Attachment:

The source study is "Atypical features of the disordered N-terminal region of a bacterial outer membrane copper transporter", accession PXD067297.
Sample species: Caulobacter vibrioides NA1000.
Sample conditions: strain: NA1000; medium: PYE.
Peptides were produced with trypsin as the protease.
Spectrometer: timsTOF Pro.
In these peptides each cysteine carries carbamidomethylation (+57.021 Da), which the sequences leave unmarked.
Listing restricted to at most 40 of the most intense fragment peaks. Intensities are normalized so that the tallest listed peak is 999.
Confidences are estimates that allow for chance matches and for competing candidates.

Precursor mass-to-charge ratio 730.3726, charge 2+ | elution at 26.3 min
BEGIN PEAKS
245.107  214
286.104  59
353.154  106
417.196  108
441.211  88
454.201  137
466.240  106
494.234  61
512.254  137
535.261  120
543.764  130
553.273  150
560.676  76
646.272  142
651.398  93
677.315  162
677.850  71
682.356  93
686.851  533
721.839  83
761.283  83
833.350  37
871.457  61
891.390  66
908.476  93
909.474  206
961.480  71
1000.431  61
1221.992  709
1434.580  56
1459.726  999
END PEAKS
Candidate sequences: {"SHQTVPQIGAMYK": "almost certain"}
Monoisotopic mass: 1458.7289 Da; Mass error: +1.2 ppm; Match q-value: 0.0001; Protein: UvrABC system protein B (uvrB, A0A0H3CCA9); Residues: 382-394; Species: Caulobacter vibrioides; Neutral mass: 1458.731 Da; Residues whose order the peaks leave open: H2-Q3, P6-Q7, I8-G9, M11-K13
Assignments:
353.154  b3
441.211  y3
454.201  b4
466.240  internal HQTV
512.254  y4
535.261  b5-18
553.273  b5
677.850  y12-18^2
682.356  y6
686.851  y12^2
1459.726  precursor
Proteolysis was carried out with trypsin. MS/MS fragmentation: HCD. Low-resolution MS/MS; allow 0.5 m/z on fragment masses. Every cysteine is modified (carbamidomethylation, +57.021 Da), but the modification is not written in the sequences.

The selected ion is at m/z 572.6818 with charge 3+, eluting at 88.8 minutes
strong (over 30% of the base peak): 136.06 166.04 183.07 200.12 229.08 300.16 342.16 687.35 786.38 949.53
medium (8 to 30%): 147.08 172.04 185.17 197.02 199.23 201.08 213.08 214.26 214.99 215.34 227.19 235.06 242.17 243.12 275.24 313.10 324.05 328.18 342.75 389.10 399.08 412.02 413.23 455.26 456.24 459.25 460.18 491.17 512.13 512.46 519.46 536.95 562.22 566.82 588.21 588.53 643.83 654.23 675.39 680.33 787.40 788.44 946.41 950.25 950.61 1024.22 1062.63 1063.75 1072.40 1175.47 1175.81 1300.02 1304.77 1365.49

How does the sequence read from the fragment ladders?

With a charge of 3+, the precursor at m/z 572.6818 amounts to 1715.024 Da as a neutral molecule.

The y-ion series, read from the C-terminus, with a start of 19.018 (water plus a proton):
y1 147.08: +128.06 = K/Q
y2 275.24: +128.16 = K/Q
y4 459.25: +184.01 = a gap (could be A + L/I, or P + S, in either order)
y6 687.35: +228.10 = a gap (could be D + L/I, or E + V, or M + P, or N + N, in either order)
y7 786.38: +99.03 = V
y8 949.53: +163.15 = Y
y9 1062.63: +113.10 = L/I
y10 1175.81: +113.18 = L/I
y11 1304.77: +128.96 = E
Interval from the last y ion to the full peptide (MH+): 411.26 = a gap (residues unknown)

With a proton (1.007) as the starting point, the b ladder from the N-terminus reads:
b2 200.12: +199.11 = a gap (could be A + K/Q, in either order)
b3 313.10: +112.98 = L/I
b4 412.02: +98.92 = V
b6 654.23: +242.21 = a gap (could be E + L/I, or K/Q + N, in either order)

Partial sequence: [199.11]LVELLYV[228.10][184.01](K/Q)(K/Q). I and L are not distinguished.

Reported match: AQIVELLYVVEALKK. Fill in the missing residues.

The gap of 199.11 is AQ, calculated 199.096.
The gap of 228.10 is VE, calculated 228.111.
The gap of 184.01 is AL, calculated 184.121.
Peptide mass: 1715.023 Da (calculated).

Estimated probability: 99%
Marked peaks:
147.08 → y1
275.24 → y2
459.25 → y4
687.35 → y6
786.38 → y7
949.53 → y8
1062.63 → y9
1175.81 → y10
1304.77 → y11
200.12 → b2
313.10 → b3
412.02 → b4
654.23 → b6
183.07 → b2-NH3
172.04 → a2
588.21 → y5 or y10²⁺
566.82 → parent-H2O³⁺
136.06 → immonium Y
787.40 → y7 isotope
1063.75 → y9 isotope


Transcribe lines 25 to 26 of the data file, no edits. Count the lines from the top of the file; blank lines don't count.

651.398  93
677.315  162